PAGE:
‘Yes, we will learn to live with it but this date that was set did not take into account the fact we would have a new variant on the horizon, with properties that allow it to evade antibodies to some extent and a virus which is more transmissible.’
Mr Eustice told told BBC Radio 4’s Today programme: ‘The Prime Minister has said all along that he is going to take this one step at a time and will only make the judgement on the next step, on June 21, about a week before that.
‘I think he is excepted to say something in a couple of weeks’ time on June 14.
‘The rates are going up again slightly but from a low base and probably to be expected, given there are a significant number of younger people who are now out and mixing but haven’t had the vaccine – I suppose that is to be expected.
‘But the right thing to do in a couple of weeks’ time is to assess that data before deciding what we can do.’
Asked whether businesses should prepare for a delay to the unlocking, Mr Eustice replied: ‘I’ve said all along, as has Matt Hancock and the Prime Minister, we can’t rule anything out because we know this has been a difficult pandemic, a dynamic situation.
‘We have to make that judgement a couple of weeks before. It will only be by then that we will see the full impact of the latest easements we made on May 17, so I know everyone wants to know what is going to happen but we can’t actually make that judgement until we see the impact of the easements just made.’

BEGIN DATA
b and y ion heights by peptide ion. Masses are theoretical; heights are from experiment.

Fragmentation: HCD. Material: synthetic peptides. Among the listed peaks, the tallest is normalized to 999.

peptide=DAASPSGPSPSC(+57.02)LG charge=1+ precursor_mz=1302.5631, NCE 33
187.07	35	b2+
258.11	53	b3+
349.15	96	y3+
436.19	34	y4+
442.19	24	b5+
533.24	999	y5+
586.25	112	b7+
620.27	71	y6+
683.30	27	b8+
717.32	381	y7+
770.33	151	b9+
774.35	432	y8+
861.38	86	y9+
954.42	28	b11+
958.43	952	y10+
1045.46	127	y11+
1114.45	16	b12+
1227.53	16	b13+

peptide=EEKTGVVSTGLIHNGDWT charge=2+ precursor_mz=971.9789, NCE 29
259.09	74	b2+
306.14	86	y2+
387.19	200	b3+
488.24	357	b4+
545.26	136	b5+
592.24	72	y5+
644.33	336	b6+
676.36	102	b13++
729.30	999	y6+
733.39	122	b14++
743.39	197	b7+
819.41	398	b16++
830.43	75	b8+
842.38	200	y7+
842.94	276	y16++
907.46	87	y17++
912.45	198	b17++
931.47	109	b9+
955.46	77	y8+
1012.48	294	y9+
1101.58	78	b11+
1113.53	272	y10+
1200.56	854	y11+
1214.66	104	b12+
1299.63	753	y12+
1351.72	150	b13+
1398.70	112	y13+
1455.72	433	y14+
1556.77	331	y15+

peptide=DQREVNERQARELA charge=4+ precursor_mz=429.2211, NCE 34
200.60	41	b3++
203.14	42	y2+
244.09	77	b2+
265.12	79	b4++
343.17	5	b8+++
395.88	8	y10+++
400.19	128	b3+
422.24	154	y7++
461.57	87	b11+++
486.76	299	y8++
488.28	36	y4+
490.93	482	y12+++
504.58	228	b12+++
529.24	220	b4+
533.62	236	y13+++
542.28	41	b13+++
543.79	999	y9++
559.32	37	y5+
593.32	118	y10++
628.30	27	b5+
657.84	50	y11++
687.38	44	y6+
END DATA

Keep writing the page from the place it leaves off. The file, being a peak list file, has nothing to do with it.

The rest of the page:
It came as France said British travellers must have a ‘compelling reason’ to visit the country as President Emmanuel Macron battles to suppress the Indian variant.
Travel from the UK will only be permitted for EU nationals, French residents or those travelling for essential reasons such as bereavement or childcare.
Those who are allowed to make the journey must take a pre-departure Covid test and quarantine for seven days on arrival.
The British Foreign, Commonwealth and Development Office said the new French rules apply to all air, car, ferry and train passengers.
France is currently listed as an ‘amber’ destination by the UK Government, which means people are being advised against travelling there – while those who do must self-isolate for 10 days and take two tests on return.
Stricter rules for visitors from the UK were first raised by French foreign minister Jean-Yves Le Drian last week amid concern over the Indian variant.
An explanation of the new rules on the website of the Consulate General of France in London said: ‘Given the development of the so-called Indian variant, health measures have been tightened for people travelling to France from the UK.’
It added that from this morning ‘compelling reasons will be required for foreign nationals outside the EU not resident in France to travel to France from the UK’.
The website said ‘a PCR or antigen test less than 48 hours old will be required from anyone travelling to France from the UK’ while on arrival ‘travellers are obliged to self-isolate for seven days’.
The information added that ‘due to the low incidence of coronavirus in the UK, for the moment they will not be subject to systematic checks where they are staying’.
France’s move follows Austria, which said on Tuesday it was banning UK direct flights and tourists, and Germany, which said on Friday that anyone entering from the UK would have to quarantine for two weeks on arrival.